A Majorana particle is a fermion that is its own anti-particle. Majorana particles were postulated to exist by Ettore Majorana in a now famous paper written in 1937. However, such particles have not been discovered in nature to date. The possible realization of Majorana particles in condensed matter systems has generated much excitement and revived interest in observing these particles, especially because the condensed matter realization may be useful for topological quantum computation. A new paper by Illinois Physics Professor Vidya Madhavan and collaborators recently published in Science shows the first evidence for propagating 1D Majorana modes realized at 1D domain walls in a superconductor FeSexTe1−x.
Condensed Matter Physics
What is Condensed Matter Physics?
Condensed matter physics attempts to understand and manipulate the properties of matter in its solid and liquid forms from fundamental physical principles of quantum and statistical mechanics.
What are we doing in Condensed Matter Physics at Illinois?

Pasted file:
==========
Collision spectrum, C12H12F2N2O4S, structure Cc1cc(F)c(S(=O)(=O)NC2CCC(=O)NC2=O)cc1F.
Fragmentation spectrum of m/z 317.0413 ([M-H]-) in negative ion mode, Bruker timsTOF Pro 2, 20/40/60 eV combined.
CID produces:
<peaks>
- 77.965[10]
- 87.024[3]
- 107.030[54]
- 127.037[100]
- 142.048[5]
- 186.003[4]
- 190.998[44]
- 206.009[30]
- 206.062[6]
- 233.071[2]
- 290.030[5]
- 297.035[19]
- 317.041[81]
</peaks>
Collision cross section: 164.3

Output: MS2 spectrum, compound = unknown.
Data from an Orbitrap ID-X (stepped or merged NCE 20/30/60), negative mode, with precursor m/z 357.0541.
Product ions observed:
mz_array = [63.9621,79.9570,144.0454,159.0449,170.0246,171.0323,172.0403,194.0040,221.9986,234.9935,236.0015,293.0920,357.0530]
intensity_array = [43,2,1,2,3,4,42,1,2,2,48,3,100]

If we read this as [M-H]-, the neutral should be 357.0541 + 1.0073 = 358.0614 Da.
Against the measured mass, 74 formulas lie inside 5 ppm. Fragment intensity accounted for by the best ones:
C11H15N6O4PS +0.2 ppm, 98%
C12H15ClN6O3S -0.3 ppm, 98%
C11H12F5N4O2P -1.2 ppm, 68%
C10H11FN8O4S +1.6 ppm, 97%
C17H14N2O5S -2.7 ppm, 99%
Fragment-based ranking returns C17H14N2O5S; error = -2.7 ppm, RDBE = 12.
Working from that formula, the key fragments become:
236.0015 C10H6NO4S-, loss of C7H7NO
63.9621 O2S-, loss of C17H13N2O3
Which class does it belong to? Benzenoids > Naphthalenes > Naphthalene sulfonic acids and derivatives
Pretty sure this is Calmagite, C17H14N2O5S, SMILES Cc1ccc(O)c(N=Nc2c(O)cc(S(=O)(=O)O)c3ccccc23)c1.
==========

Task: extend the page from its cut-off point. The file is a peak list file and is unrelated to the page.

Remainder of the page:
The University of Illinois maintains a distinguished tradition of focusing on the collective properties of matter and the emergence of novel and unusual states of matter, such as superconductivity and superfluidity.
Research in these areas has been recognized by numerous major awards, including Nobel Prizes to John Bardeen and Anthony Leggett. However, the university is also distinguished by its strong contributions to the development of technology emanating from condensed matter physics, especially in the area of semiconductor physics.
Today, the condensed matter group is the largest focus area in the department, with vibrant programs in both theory and experimental work. Every area of modern-day condensed matter physics is represented at Illinois, together with numerous cross-disciplinary programs in atomic, molecular and optical physics, materials science, and even biology.